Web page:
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Gallimimus

Gallimimus is a genus of extinct ornithomimid theropod dinosaurs that lived 71 to 69 million years ago. It is one of the largest ornithomimosaurs to have ever walked on earth.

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Scientific classification

Kingdom Animalia
Phylum Chordata
Order Saurischia
Suborder Theropoda
Clade Ornithomimosauria
Family Ornithomimidae
Subfamily Ornithomiminae
Genus Gallimimus
Species Gallimimus bullatus (type species)

Quick Information

Name Meaning “Chicken mimic”
Pronunciation Gal-lee-mime-us
Geological Time Period Maastrichtian stage, Late Cretaceous
Size Length – 18 to 26 feet (5.5 to 8 meters)
Height – 6.5 feet (2 meters) tall at the hip
Weight 260 pounds (118 kg)
Range/Location Nemegt Formation of Mongolia
Birth type (Reproduction) Eggs
Locomotion Bipedal
Running speed 30 MPH (top speed)

Physical Characteristics

Gallimimus’ appearance was quite like that of the modern-day ostrich (possibly carrying feathers also). Unlike other ornithomimids, it had a small and exceptionally elongated skull. They had a snout similar to the appearance of modern-day goose – planate near the end. They also possessed large eyes, toothless beak, a long neck, short arms, long fingers, long legs as well as a long tail. Its eyes were placed on the sides of their head, suggesting that they did not have binocular vision. They had strong ilium, long limbs, short toes, heavy tail base, a long tibia and metatarsus. Its bones were hollow.

Discovery and Species

The first fossil remains of Gallimimus were unearthed in August 1963 by a team led by Professor Zofia Kielan-Jaworowska during a Polish-Mongolian expedition in Gobi Desert, Mongolia. The findings were reported in a 1965 paper. The holotype specimen (IGM 100/11) had partial skeleton including lower jaws and the skull. The specimen was described and named by paleontologists Halszka Osmólska, Rinchen Barsbold and Ewa Roniewicz. Gallimimus bullatus, the type species, is the one and only described species belonging to this genus.

In 1996, Mongolian paleontologist and geologist Rinchen Barsbold named another species Gallimimus mongoliensis based on a specimen (IGM 100/14) found in older Bayanshiree Formation. But, it was not formally assigned to this genus. In 2006, further analysis by Barsbold suggested that specimen IGM 100/14 does not belong to genus Gallimimus; instead, it belongs to another unnamed ornithomimid genus.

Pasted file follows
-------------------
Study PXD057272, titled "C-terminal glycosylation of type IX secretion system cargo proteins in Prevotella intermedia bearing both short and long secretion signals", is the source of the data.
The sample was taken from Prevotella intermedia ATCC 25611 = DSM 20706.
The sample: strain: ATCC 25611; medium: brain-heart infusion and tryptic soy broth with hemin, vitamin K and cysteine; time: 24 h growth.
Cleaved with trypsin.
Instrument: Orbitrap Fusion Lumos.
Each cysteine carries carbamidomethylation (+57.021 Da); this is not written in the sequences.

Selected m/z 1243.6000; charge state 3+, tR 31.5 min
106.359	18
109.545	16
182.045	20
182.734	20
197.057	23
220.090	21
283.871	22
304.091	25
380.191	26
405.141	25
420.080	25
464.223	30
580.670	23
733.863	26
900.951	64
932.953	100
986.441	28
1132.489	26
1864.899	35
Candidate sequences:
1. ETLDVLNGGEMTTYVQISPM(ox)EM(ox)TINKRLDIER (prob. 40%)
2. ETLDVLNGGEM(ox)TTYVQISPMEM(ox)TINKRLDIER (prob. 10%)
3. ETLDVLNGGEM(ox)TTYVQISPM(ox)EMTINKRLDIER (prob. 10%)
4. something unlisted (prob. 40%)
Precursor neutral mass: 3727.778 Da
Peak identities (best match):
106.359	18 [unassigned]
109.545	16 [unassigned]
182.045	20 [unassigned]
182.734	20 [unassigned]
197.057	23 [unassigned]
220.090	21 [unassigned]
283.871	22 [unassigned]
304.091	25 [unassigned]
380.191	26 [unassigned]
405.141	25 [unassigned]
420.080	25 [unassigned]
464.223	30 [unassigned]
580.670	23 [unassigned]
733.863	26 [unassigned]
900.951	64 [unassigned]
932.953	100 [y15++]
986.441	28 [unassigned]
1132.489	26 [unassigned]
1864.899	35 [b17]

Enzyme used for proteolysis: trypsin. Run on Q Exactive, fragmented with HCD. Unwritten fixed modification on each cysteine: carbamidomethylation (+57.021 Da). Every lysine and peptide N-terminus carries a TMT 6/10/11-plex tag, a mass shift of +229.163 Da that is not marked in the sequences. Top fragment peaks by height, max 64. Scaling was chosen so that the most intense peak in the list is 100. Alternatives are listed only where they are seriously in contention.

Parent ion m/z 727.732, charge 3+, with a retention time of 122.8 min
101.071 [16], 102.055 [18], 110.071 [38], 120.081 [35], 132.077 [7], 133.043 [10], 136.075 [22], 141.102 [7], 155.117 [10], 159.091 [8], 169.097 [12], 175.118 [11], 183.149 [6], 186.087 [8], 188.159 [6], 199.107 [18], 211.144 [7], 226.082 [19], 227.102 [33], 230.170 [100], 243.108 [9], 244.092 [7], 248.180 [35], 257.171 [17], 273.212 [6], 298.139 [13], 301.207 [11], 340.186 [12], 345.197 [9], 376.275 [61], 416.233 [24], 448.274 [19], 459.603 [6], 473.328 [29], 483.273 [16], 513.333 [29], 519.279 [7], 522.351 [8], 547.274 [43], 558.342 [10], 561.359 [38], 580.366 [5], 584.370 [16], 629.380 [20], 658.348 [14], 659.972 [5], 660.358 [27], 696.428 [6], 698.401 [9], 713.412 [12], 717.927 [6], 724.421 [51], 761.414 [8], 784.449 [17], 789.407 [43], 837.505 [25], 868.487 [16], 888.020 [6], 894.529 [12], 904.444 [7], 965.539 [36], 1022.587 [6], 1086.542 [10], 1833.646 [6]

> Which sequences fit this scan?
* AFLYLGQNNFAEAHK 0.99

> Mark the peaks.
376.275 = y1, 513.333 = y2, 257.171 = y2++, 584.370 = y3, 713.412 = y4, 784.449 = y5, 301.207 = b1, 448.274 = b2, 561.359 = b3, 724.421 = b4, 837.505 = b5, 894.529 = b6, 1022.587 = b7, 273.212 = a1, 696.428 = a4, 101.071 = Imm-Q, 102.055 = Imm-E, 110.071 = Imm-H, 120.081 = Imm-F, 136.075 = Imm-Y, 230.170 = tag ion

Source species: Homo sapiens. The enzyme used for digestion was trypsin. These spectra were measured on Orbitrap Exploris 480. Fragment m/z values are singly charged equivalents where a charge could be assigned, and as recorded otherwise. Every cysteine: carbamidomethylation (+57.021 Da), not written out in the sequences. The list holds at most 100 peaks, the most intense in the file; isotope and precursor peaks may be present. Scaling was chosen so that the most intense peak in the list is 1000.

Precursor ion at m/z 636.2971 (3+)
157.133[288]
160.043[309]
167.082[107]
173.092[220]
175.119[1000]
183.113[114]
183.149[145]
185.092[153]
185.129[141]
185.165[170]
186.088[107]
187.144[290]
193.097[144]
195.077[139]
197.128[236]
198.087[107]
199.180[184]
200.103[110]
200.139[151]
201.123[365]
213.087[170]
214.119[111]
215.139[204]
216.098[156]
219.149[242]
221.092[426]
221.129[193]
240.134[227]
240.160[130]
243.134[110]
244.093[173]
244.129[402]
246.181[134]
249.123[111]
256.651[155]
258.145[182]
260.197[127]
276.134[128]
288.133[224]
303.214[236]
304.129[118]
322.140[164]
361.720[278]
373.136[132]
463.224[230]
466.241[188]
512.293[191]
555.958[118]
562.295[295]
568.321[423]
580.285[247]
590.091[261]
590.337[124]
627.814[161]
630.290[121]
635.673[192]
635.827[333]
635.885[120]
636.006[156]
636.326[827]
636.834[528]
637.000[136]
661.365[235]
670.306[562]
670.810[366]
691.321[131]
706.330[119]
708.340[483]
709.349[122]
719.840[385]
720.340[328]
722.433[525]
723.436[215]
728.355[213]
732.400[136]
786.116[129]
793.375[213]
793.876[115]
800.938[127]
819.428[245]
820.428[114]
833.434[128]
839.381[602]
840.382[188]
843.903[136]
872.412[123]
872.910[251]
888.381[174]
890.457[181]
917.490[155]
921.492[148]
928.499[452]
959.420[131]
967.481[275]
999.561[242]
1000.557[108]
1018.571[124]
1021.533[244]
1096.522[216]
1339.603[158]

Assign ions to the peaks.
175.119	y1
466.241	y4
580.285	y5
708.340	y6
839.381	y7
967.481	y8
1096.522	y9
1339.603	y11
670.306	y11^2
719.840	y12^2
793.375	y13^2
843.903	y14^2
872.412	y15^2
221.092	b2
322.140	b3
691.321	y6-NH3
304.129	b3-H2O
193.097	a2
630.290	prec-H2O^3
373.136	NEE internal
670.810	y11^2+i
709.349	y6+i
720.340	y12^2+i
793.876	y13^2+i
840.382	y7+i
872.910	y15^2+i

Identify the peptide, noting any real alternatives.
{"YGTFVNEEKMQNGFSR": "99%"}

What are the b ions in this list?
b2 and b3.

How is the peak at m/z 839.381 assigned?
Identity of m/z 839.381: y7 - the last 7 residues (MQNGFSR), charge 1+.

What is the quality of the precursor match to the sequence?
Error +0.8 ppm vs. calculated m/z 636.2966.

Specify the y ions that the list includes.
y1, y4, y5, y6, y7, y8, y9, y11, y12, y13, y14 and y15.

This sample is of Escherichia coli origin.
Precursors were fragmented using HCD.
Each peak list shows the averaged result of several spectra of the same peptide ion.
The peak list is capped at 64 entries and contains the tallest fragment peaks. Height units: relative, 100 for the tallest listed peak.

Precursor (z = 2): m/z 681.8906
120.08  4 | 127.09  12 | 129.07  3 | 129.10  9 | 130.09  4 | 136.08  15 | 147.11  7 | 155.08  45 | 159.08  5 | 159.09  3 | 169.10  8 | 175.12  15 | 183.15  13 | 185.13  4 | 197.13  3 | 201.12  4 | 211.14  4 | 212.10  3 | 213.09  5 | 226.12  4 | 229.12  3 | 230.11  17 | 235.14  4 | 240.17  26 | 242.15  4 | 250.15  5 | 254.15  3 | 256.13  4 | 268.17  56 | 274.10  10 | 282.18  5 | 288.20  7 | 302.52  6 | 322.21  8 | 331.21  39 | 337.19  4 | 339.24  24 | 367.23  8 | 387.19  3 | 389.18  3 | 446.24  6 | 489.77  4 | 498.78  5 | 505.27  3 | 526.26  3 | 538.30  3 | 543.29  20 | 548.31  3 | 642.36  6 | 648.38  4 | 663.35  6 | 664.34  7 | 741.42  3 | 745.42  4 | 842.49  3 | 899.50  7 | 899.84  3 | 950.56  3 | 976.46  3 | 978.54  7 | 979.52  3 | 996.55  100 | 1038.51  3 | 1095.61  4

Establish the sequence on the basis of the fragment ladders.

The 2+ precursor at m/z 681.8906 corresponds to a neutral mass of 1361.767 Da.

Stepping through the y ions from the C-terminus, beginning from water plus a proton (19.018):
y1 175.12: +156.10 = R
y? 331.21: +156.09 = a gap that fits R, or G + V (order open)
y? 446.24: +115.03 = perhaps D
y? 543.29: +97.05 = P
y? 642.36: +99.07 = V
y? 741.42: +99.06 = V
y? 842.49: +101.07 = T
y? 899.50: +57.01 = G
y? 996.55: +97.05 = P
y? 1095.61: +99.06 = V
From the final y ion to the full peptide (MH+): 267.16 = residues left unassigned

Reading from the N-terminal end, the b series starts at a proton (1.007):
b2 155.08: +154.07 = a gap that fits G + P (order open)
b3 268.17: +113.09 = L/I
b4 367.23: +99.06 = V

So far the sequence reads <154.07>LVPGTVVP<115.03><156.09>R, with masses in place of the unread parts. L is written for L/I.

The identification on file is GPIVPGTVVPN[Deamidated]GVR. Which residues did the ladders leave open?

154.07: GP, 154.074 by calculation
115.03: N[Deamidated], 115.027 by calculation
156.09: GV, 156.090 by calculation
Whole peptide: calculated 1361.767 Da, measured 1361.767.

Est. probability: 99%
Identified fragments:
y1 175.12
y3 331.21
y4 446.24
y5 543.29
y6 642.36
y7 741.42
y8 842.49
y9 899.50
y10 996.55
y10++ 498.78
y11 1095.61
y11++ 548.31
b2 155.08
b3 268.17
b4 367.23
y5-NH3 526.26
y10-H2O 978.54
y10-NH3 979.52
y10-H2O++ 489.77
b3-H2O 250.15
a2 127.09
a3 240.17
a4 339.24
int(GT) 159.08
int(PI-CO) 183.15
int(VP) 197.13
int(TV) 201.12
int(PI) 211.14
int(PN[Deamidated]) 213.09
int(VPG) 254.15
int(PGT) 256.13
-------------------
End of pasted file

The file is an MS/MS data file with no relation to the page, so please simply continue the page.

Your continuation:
Etymology

The generic term Gallimimus has derived from Latin words gallus meaning “chicken”, and mimus meaning “mimic.” The name is in reference to the neural arches of the front neck vertebrae that match those of the Galliformes.

The specific name ‘bullatus‘ (of the type species Gallimimus bullatus) has derived from Latin word bulla, referring the bulbous lump in the braincase on the underside of the parasphenoid, forming a capsule type shape.

 

Habitat and Behavior

Nemegt Formation’s rock facies suggest that they lived near river channels, streams, shallow lakes or mudflats. They probably used to stay in flocks. The mesic environments offered a diverse range of foods. It is believed that they were swift runners. The lower portions of their legs were long that helped them to cover a lot of grounds in each step. The tail was used as a counterbalance while running.

Diet

There are several conflicting theories when it comes to Gallimimus’s feeding habits. The first researchers suggested that they preyed upon small animals. However later, different theories suggested both herbivorous and omnivorous adaptations. Some authors suggested, they probably depended on filter feeding. In 2005, a paper published by Barrett said that Gallimimus was more likely to be herbivorous as filter feeding would cost a lot of energy for an animal as big.

Interesting Facts

  • In 2001, Norwegian researcher Jørn H. Hurum suggested that their jaw bones were paper thin.
  • Gallimimus has been depicted in several documentary films, movies (e.g. Jurassic Park and The Lost World: Jurassic Park), video games (e.g. Minecraft and Lego Jurassic World) and toy lines.
  • They probably shared their territory with predators like Tarbosaurus.

 

Published on November 25th 2015 by under Reptiles.
Article was last reviewed on 16th September 2019.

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